previous
  • All about Roofing
    All about Roofing
  • 7 Small Bathroom Layouts
    7 Small Bathroom Layouts
  • Basement Remodeling Tips
    Basement Remodeling Tips
  • 7 Trim Carpentry Secrets
    7 Trim Carpentry Secrets
  • Magazine Departments
    Magazine Departments
  • 7 Smart Kitchen Solutions
    7 Smart Kitchen Solutions
  • Design Inspiration
    Design Inspiration
  • Clever daily tip in your inbox
    Clever daily tip in your inbox
  • Radiant Heat Comparison
    Radiant Heat Comparison
  • Energy-Smart Details
    Energy-Smart Details
  • Read FHB on Your iPad
    Read FHB on Your iPad
  • Remodeling Articles
    Remodeling Articles
  • Video: Install a Fence
    Video: Install a Fence
  • Custom Flooring Inspiration
    Custom Flooring Inspiration
  • Tips & Techniques for Painting
    Tips & Techniques for Painting
  • Master Carpenter Videos
    Master Carpenter Videos
  • 9 Concrete Countertops Ideas
    9 Concrete Countertops Ideas
  • Video Series: Tile a Bathroom
    Video Series: Tile a Bathroom
next

Can I make ungrounded circuits safer?

Q: I’m remodeling an early 1960s house. None of the old wiring has a ground wire, and all the plugs are two-prong. The new circuits in the remodeled areas are grounded, but rewiring the old outlets is pretty complicated due to the interior finishes and limited access to the attic and basement. Is there any way to ground the old circuits?





A: Marc Massa, master electrician and owner of Stony Lane Electric in Exeter, Rhode Island, replies: Rewiring could get expensive and messy fast because you have to cut holes in the finished walls to snake new wires. You can, however, get groundfault protection by installing a GFCI (ground-fault circuit interrupter) device to protect each circuit. This will allow you to install grounded outlets downstream of the GFCI device, eliminating the need for your client to use adapters.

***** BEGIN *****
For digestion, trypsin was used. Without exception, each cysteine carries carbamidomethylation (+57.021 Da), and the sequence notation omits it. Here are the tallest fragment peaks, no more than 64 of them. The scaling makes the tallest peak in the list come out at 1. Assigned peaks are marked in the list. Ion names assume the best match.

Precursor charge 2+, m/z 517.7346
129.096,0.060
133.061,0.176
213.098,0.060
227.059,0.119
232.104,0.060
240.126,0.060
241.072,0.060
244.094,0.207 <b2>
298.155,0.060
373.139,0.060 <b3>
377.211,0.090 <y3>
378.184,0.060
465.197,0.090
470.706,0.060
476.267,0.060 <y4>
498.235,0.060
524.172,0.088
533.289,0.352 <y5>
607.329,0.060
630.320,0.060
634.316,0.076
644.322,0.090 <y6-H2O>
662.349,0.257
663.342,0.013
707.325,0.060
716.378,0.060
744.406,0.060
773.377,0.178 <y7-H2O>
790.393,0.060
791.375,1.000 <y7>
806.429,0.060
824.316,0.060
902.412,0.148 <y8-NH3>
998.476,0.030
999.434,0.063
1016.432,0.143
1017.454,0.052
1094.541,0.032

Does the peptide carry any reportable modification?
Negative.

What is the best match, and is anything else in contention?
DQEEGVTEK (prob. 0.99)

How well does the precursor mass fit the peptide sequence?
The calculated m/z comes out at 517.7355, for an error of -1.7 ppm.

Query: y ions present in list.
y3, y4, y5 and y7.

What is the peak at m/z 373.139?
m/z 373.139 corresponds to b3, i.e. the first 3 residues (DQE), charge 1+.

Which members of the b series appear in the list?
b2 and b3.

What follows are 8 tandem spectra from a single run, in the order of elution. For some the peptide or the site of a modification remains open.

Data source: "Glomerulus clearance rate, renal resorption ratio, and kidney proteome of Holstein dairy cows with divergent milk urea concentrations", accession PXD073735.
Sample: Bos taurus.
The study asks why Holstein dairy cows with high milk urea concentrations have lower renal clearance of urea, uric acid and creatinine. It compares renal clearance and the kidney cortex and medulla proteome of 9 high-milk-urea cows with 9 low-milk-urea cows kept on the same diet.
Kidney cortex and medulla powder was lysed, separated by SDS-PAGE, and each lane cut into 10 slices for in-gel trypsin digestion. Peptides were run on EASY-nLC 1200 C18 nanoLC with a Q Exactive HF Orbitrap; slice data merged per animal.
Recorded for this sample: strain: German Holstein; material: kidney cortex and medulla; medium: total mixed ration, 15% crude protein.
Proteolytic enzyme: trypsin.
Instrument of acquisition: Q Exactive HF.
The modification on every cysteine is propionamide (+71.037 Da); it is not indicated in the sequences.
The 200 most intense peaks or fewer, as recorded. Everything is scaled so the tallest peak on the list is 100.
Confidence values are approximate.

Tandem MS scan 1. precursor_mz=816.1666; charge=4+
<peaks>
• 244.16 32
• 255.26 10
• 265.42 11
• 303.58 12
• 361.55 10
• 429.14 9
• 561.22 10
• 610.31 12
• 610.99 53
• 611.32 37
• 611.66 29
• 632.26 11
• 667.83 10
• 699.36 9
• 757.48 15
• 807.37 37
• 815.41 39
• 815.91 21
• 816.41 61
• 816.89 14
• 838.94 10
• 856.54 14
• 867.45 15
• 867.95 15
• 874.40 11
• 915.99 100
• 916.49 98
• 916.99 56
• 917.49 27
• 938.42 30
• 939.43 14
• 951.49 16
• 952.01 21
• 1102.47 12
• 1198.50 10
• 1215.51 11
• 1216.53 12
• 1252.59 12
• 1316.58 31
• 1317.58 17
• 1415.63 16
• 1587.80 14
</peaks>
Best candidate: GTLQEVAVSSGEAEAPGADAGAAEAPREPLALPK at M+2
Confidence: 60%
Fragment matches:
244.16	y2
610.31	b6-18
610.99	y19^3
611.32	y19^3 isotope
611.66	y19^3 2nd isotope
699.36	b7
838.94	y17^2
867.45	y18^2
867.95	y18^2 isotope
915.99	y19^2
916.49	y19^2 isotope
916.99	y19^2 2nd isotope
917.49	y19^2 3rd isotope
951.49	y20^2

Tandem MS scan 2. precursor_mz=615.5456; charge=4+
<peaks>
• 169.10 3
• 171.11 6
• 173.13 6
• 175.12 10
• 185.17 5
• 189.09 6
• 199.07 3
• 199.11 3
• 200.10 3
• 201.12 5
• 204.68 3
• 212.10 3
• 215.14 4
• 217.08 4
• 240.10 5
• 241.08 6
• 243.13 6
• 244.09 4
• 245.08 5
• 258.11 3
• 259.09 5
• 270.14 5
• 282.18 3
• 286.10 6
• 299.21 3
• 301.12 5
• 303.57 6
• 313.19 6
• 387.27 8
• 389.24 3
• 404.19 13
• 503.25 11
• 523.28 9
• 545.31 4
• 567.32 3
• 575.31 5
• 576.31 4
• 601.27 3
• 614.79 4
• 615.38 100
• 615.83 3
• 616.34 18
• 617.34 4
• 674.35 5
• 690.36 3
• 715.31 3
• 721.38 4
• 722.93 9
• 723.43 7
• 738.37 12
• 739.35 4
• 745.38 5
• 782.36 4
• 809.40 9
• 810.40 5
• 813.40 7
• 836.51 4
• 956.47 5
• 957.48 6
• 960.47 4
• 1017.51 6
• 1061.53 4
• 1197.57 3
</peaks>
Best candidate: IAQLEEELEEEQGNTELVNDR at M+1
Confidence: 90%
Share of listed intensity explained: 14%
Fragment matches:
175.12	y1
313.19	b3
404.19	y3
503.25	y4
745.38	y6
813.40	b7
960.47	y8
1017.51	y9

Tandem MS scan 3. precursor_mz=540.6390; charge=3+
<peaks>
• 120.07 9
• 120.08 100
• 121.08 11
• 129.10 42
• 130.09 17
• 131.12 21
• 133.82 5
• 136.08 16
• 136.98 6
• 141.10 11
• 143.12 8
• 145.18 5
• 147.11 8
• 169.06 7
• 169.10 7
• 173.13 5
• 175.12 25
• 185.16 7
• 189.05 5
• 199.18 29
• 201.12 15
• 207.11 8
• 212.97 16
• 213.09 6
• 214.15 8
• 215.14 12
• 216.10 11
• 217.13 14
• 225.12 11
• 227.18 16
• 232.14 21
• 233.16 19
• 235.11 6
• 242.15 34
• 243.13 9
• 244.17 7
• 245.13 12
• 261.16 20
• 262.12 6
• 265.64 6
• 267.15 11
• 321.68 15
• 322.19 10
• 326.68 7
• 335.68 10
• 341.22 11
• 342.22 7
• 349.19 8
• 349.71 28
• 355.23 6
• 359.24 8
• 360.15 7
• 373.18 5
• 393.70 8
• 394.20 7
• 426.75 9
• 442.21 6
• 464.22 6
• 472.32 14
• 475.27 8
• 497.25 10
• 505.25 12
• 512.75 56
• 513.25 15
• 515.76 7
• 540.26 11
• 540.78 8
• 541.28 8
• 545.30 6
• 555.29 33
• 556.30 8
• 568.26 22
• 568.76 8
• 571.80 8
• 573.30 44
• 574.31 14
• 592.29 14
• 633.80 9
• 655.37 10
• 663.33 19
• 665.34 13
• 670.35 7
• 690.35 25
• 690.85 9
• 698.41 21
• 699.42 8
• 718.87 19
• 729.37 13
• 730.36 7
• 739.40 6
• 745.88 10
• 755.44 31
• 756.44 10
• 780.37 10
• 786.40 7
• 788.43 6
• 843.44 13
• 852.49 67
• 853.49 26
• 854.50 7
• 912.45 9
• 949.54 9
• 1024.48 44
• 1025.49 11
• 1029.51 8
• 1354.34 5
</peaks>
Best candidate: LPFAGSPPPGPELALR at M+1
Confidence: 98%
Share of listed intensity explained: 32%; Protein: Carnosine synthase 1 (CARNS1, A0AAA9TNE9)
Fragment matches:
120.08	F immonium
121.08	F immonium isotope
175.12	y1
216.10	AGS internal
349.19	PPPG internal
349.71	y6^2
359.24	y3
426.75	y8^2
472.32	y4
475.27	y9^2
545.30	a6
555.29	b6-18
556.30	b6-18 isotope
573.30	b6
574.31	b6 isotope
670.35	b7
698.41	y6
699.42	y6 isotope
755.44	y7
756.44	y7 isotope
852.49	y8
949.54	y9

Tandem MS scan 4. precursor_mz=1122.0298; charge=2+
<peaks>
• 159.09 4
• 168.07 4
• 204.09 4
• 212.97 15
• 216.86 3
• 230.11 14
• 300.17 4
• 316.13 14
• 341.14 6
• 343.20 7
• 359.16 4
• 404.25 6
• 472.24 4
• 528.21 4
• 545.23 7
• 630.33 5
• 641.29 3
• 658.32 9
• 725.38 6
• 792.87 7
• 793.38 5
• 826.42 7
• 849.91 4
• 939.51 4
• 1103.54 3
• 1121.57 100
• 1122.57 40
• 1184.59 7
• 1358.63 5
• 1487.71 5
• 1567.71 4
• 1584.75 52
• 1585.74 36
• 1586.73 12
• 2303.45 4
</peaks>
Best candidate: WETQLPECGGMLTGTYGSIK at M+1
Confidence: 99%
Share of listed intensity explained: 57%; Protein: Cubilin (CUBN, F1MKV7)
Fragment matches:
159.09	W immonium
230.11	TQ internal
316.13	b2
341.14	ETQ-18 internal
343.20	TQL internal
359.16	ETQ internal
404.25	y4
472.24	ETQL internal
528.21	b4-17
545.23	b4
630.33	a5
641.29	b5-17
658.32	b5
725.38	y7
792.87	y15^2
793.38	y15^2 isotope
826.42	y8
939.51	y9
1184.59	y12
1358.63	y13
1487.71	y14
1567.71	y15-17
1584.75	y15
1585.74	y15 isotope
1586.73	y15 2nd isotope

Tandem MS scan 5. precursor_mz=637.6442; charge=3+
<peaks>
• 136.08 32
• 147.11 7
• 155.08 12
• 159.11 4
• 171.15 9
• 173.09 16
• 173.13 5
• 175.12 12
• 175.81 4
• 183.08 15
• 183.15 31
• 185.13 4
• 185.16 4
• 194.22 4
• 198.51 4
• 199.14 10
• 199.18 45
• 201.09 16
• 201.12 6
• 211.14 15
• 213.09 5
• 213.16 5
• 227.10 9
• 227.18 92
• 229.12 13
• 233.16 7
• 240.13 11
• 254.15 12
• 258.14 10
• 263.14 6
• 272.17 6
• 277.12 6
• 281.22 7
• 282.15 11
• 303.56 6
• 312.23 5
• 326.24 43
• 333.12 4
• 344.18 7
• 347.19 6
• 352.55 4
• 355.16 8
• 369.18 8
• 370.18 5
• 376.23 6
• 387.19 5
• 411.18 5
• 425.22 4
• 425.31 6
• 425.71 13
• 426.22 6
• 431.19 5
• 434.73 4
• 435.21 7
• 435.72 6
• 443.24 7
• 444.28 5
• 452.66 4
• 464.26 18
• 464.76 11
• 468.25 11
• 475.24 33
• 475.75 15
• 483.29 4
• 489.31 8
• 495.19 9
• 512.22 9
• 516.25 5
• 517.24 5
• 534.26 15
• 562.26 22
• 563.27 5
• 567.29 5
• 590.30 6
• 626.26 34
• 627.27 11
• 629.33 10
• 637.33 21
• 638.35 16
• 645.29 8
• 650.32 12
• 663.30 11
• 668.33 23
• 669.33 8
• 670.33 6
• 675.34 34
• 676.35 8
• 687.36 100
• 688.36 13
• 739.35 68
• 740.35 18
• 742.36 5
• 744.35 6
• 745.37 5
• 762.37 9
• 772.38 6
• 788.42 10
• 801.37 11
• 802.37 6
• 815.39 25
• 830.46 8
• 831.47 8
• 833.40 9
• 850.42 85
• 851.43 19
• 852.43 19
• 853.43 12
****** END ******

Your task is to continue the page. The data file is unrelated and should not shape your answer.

There are two ways to do this. You can replace the first outlet in a circuit with a GFCI outlet, or you can replace the circuit breaker at the service panel with a GFCI breaker. Replacing the outlet is the most cost-effective solution because GFCIs cost only about $12; GFCI breakers are closer to $30.

Locating the first outlet can be tricky. It’s likely that the circuit feeds are routed through light fixtures before branching to outlets, which was common when the house was built, so replacing the breakers will be simpler. Still, I prefer to replace the outlet rather than the breaker because GFCI breakers tend to be more sensitive than GFCI outlets. Clients don’t mind resetting an outlet in the next room but will be cursing you every time they have to run to the panel in the basement to reset the breaker (even though it just may have saved a life).

The NEC 2005 allows this alteration to existing electrical systems [406.3(d)(3)(c)] but requires that each two-prong outlet that has been changed out to a grounded outlet be labeled as “GFI protected. No equipment ground.” I print up stickers on my label maker to mark outlets neatly.

This technique works because of the way GFCIs function. In the event that the GFCI senses a current difference between the hot and neutral conductors passing through it, the GFCI will open the circuit and stop the flow of power.

The difference occurs when current leaks to ground, as in the case where you reach for the kitchen faucet while popping bread into a toaster. As soon as the slightest current flows through your body from the toaster to the faucet (grounded by virtue of its connection to copper water pipes), the GFCI will pop because it notices that the hot wire is carrying more current than is returning through the neutral wire connected to the device.

Although the technique of installing GFCI devices in an ungrounded circuit doesn’t ground the circuit, it does provide protection in the event that any electricity leaks to ground, thereby preventing electrical shocks and injury.



From Fine Homebuilding 177, pp. 126 March 1, 2006